Shoreline Protection in Charleston, South Carolina

In Charleston, South Carolina, eroding shorelines and degraded estuary habitat threatened a variety of fish species. They also affected the public’s use of recreational areas. Recovery Act funding supported several habitat restoration projects in the area that helped protect popular parks and trails from erosion and flooding. 

NOAA partnered with the City of Charleston to stabilize shorelines and revitalize salt marsh habitat at three sites. In Plymouth Park and along Daniel Island Trail, living shorelines were used to help reduce flooding and erosion. These projects were the first of their kind on city property. On the West Ashley Greenway, a failing pedestrian bridge was restricting tidal flow to a salt marsh. Replacing the bridge restored flow to the marsh, reopened the trail to walking and biking, and allowed for recreational opportunities like kayaking in the restored marsh. Together, these projects restored more than 200 acres of habitat. 

Today, these parks, trails, and recreation areas are still much-used by the local community. The shoreline protection measures continue to protect against erosion and flooding. Alongside restored habitat for fish, visitors can use the areas for walking, biking, fishing, kayaking, and more. NOAA also continues to partner with the City of Charleston on projects to restore habitat and benefit the community.

Four people standing knee-deep in water planting wetland grasses
Crews install plants at the Lost River Preserve restoration project site. Credit: Southwest Florida Water Management District.

Wetland Restoration in Tampa Bay, Florida

In the 1950s, wetlands at Lost River Preserve in Tampa Bay, Florida, were lost when they were filled for residential development and tropical fish farms. NOAA partnered with Ecosphere Restoration Institute, Hillsborough County and Southwest Florida Water Management District to restore nearly 70 acres of habitat in the area. Work on the project included removing invasive vegetation and restoring tidal flow to wetlands. Restoration of this site provided important nursery habitat for species like snook and spotted seatrout, both popular sportfish.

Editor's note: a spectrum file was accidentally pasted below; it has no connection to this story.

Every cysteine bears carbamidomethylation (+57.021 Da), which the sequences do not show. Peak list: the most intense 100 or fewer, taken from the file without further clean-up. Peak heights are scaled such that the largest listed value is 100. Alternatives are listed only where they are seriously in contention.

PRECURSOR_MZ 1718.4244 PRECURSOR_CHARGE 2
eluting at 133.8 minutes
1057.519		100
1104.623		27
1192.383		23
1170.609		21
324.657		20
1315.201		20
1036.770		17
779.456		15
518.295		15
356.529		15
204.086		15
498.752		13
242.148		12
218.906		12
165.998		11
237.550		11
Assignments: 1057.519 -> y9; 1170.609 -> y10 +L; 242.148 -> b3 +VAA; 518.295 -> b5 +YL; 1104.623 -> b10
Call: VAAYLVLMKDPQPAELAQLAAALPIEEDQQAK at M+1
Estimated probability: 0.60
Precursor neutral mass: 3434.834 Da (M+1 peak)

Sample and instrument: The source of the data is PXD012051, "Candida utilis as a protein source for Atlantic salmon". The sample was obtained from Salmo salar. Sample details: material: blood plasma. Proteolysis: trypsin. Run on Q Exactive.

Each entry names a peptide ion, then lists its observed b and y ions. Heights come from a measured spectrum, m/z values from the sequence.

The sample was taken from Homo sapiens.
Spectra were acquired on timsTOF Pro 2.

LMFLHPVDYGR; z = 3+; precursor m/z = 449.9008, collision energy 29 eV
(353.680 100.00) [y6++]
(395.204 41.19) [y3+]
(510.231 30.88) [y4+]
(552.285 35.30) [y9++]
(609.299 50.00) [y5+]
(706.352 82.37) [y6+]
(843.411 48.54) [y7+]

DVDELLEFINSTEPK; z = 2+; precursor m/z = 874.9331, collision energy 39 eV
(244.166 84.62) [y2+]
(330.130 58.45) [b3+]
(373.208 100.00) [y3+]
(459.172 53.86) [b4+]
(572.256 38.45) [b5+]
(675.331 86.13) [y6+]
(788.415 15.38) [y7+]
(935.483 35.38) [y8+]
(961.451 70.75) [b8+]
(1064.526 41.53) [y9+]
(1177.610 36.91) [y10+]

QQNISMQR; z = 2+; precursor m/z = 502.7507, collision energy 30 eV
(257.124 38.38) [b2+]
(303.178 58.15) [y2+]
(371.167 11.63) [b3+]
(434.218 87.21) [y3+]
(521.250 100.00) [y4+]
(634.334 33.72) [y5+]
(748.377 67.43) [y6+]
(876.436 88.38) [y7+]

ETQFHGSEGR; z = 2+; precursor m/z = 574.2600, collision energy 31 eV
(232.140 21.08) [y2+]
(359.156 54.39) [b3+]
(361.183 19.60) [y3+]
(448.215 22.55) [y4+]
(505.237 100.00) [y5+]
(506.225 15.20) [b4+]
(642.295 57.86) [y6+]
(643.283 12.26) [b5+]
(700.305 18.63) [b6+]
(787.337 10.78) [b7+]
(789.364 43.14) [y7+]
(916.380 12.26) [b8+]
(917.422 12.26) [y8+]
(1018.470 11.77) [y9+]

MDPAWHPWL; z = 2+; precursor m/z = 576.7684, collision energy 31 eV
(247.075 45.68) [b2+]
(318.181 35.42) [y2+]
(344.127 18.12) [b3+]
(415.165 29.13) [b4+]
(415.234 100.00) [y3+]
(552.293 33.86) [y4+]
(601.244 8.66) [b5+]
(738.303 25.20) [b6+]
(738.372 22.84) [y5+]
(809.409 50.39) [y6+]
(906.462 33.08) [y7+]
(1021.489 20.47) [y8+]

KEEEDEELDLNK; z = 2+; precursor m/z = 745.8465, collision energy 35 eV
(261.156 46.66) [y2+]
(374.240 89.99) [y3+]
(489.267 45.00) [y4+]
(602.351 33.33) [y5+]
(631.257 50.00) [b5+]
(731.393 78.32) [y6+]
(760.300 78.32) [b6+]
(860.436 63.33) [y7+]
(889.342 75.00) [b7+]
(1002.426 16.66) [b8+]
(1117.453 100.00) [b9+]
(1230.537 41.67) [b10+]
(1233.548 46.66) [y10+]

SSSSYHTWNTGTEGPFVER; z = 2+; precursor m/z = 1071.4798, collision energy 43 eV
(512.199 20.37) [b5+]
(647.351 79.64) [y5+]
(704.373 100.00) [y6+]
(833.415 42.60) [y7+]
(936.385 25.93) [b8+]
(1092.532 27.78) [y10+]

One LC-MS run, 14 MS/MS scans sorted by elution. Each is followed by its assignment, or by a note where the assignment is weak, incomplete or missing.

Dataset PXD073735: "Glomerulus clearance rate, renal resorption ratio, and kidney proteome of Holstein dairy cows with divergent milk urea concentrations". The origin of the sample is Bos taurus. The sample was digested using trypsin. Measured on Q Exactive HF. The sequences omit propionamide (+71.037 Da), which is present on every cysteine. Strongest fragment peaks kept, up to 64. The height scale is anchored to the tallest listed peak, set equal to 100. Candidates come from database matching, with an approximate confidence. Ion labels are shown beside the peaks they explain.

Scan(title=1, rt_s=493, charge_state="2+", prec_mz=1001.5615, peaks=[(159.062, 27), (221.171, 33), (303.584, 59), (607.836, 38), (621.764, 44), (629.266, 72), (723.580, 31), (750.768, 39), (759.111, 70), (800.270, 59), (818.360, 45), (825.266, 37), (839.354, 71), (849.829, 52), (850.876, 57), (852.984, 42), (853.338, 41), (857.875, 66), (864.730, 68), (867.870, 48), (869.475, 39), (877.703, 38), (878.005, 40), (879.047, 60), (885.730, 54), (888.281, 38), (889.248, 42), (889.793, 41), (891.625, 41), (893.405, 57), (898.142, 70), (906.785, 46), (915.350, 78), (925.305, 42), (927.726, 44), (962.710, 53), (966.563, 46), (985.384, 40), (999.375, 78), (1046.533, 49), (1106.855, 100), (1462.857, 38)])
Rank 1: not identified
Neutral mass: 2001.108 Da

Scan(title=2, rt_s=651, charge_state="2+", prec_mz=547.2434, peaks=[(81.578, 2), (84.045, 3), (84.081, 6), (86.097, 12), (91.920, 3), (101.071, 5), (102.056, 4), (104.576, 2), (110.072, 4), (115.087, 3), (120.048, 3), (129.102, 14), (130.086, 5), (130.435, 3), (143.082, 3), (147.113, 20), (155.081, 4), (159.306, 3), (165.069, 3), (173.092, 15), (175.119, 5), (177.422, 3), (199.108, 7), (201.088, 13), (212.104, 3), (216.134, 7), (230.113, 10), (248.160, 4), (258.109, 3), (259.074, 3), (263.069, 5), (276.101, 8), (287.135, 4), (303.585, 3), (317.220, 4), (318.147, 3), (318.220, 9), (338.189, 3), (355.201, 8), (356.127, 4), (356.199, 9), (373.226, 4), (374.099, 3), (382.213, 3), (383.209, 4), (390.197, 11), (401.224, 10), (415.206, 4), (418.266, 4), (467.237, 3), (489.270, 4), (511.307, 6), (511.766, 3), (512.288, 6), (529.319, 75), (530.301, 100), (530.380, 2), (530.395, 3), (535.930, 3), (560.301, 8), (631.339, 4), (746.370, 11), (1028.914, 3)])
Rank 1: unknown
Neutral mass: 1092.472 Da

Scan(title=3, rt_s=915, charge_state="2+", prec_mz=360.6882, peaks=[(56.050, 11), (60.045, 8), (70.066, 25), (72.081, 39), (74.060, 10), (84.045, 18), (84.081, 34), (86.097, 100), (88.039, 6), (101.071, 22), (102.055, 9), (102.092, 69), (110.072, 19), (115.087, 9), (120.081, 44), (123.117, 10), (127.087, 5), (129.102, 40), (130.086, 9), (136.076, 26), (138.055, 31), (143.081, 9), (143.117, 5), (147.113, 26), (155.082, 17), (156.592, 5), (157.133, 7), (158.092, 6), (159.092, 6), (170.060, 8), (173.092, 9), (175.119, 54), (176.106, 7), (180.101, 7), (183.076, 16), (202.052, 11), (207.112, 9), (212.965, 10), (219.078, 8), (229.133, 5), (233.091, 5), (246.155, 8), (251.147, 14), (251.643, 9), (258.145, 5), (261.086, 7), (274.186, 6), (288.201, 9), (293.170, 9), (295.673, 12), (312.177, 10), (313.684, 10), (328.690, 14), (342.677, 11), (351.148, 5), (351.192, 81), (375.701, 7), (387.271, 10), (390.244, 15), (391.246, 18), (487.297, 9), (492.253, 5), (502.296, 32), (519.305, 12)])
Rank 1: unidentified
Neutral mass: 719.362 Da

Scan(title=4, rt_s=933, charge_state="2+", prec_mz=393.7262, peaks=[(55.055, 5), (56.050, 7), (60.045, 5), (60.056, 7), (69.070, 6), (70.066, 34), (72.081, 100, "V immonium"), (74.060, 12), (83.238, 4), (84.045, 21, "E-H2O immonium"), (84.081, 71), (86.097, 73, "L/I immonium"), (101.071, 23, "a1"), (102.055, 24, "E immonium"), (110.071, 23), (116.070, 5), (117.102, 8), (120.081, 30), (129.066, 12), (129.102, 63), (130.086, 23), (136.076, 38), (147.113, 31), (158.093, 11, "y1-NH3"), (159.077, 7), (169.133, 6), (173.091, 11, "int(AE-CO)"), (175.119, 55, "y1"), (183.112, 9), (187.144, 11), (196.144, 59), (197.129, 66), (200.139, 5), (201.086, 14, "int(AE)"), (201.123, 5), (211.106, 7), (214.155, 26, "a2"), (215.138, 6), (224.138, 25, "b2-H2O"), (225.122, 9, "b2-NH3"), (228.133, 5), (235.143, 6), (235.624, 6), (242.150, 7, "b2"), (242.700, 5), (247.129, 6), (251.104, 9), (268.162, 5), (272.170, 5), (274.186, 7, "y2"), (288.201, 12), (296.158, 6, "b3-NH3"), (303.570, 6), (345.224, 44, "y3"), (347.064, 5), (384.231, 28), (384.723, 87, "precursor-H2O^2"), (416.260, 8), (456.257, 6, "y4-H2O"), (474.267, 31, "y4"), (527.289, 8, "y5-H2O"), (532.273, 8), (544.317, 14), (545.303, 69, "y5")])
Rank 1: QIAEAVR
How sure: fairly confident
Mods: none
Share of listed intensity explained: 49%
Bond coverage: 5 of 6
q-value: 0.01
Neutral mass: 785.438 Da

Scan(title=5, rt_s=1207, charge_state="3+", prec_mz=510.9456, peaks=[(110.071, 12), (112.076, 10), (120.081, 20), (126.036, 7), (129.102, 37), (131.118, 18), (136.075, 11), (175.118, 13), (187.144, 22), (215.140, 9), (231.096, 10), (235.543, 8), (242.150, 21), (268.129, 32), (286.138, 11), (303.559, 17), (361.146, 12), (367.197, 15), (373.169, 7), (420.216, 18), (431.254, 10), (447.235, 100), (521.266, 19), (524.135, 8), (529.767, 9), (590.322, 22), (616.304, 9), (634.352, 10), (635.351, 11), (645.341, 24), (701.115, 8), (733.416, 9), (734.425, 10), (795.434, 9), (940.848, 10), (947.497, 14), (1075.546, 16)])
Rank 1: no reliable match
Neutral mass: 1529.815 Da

Like many other Recovery Act restoration projects, this project directly funded the work of several graduate students. They conducted data collection, sampling, and other monitoring efforts. These paid opportunities helped them build skills and experience in the environmental field, serving as crucial stepping stones in their career development.

Three people standing in a wetland smile for the camera, with the middle person holding a large turtle
Jenny Hinton, far right, at the Lost River Preserve project site. Photo courtesy: Jenny Hinton.

“My work on the Lost River project was instrumental in allowing me to fund my graduate studies, and I would not be in the position I am today if I had not completed my Ph.D.,” said Dr. Jenny Hinton, who worked on the project as a graduate student and is now a senior program analyst with the Florida Department of Environmental Protection. “Working on the Lost River project was an excellent opportunity to see restoration in action. I’m now in charge of reviewing restoration projects that are proposed as compensatory mitigation, so having first-hand experience with restoration has been a great asset.”

Dr. Aaron Brown also worked on the Lost River project as a graduate student. "Working at the Lost River Preserve gave me my first taste of restoration ecology, which has become the focus of my career. I was able to pivot that position into an internship with the Southwest Florida Water Management District, which turned into a seven-year career working on dozens of restoration projects and culminating with a Senior Environmental Scientist position," said Dr. Brown, who is now a professor in the University of Tampa’s Biology Department and co-chair of the Tampa Bay Estuary Program’s Technical Advisory Committee. "I have stopped by the Lost River Preserve many times since my sampling days ended and am always impressed by the beautiful ecosystem it has become."